Working under-carbed, constantly surround by everything that is decadent and extreme about American eating habits, isn't the easiest thing. Yesterday I had an apple, oatmeal and two eggs before work. Such blah food made all the rich dishes appear to be in Technicolor. I was transfixed by the desserts in particular, their details magnified: on the tiramisu, I stared at the cratered texture on its fluffy side, and the pencil thin line on the top where the cocoa powder melded with the cheese; in a bowl of gelato, I noticed the vanilla flecks popping out from the gleaming surface and the placid pool forming where the edge of the scoop met the bowl. TWICE the cold prep guy put out some pieces of extra chocolate tort and lemon tart for the staff to try, which was just too much to bear (I had a taste of the genache).

     I'm experiencing some serious cashhhh money savings, however. Previously my average food bill, between trips to local organic grocery store and eating out adventures, could have paid the monthly expenses of two to three families in Guatemala. The feeling of saving money (and thus having to work less, or worry when Sprite is seating me) helps me withstand the tiramisu torture.

     Anyone else influenced by an unusual (or unusually excessive) serving staff culture?

Thursday, October 4, 2012

Boss Man vs. The Bloodsuckers

     The deadline to finish our restaurant's new room was in two days. Or at least it needed to done enough that a social gathering could take place without anyone stepping on a stray nail. I poked my head through the connecting doorway, to check out whatever state of dishevelment the room was currently experiencing. The reek of new carpet and paint greeted my nose. Things were shaping up.. sort of.

     I heard the boss' voice drifting in from the sidewalk. Through the open front door I spotted a saw horse outside with the baseboards laid on top, and a paint can on the ground. "Alright, bye, good to see you," the boss said, then stepped back into the room.

     "Hi there," I called over. He was coming toward the back, in sweats, a plain white T, and tennis shoes, looking frazzled.

     "Hi," he grumbled, barely making eye contact. Hmm, had I done something wrong? I wasn't intruding, or needing anything-I was in my plain clothes too, just finishing up inventory. Our overflow wine storage was now in the new room's closet.

     Nope- His son appeared a moment later to check in with him, and whatever rant had been brewing in his head suddenly exploded.

     "I swear if one more, just one more person comes by to talk to me, I don't know-My balls are going to fall off!" His whole body started moving as it usually does when he gets lit on a subject, hands rolling outwards for emphasis. "I'll be bleeding everywhere, and people will still stop and say, "Hi ___!"

     The scene, while strange, had its own logic. Basically, when my boss is at the restaurant he can't get any time to himself, or at least a moment to paint a few baseboards. My boss is "that guy": you know, the owner who everyone thinks is their BFF. All day long I hear from tables, "We're friends of ___, can you send him over?" "What do you mean I can't get a reservation in 15 minutes? Is ___ there?" He could be on fire and people would be in an absolute huff he didn't personally greet them.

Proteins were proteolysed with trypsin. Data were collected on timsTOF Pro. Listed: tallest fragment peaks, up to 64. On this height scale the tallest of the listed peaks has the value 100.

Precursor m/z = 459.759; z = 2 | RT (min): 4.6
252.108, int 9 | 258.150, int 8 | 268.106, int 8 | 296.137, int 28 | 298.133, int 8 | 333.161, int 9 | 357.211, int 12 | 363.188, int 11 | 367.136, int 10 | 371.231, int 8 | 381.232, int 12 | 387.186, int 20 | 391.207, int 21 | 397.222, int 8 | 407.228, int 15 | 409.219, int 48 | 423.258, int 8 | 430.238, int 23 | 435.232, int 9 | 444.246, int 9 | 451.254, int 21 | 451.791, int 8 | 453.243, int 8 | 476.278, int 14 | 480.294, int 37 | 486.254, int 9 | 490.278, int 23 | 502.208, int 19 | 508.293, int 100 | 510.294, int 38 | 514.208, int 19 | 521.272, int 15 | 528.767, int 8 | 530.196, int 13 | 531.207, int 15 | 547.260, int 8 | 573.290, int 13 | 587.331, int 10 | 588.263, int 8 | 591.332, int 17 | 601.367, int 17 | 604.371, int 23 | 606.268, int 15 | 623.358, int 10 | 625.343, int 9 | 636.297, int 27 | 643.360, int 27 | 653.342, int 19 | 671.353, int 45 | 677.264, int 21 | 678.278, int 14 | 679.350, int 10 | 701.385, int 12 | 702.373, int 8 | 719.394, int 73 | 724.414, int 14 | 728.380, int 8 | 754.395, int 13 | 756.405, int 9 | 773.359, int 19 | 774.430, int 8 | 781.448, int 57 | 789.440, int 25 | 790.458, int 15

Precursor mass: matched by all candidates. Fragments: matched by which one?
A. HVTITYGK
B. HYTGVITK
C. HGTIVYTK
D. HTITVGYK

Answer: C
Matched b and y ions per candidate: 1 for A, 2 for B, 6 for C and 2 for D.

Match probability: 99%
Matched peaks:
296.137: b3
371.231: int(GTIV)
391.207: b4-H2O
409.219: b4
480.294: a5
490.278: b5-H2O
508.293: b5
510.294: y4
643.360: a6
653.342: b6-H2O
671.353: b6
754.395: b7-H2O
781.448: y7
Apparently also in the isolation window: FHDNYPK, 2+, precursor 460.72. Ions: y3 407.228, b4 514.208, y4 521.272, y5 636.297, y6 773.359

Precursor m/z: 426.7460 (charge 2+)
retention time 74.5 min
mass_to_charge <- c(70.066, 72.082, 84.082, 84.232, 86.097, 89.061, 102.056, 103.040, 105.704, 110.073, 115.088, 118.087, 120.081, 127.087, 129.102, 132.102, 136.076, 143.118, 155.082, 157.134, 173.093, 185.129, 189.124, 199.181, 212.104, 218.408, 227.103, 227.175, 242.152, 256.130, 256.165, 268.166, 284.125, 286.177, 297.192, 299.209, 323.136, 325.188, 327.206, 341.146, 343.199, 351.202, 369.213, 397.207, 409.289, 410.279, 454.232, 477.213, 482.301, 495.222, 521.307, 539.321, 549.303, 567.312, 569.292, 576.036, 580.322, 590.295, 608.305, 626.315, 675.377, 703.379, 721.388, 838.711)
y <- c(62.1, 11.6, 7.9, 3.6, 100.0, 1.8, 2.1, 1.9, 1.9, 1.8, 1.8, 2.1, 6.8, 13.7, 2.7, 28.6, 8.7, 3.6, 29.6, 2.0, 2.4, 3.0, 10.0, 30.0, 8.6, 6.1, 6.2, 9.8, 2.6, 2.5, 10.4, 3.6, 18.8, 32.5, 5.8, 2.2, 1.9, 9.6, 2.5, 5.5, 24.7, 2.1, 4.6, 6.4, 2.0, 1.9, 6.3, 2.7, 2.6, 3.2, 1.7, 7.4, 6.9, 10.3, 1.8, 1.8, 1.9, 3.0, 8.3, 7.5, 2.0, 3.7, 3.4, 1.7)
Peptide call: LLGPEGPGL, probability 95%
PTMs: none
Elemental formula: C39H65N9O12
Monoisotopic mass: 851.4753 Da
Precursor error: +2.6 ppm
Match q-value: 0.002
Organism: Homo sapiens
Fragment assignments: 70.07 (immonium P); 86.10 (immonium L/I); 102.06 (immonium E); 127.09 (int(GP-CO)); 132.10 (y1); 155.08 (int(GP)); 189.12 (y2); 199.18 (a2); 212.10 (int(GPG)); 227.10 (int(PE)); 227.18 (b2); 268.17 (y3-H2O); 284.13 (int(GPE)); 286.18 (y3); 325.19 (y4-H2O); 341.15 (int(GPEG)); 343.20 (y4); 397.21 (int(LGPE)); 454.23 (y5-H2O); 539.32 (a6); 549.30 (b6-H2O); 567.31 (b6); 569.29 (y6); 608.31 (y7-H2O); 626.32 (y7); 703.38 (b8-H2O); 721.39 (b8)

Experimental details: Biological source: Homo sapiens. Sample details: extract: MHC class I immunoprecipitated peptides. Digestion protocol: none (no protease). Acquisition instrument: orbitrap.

And somehow, people not only want his attention, they want to pin him in place and unload their whole life story. Boss man is the type of person that rarely shares a single detail about his own life- I barely even found out that he got married last weekend- yet every lonely, adrift soul (a common phenomenon on the migrant west coast) thinks he is the perfect sounding board for their travails: from tales of bad romances, latest quack diets, to where their dog pooped that morning.

     "I can't ever get anything done. I don't know-" Boss man stopped abruptly, spying someone in the door trying to get his attention. Suddenly the rolling movements ceased, and he squared up. "Hey!" he called out, in the most jovial fashion, heading outside. Like a light switch, owner persona was back on.

     Unfortunately, his patience for whackos and the emotionally needy knows no bounds. Maybe his own crazy history allows him this bottomless pool of empathy. His mission, it seems is to make every customer feel special. Ask him to the table? Sure, but not before he goes into the kitchen and prepares them a special appetizer. The dessert sampler plates he makes for some of our best customers are gorgeous and lovingly assembled (often leaving us host-less for 15 minutes at a time).

     His reward? An endless stream of business for the restaurant, glowing Yelp reviews, and devoted group of regulars. Happy customers makes for happy staff, too.

     For me, I love the fact that he's not a douche about having so many "fans." He doesn't lord it over all of us, like "I'm the bestest EVAR!" He's a real person with his employees, and the moments where he starts going off about whatever blood-sucker has currently has him in their grip, and the resulting bleeding ball issues- these are moments that inspire my loyalty.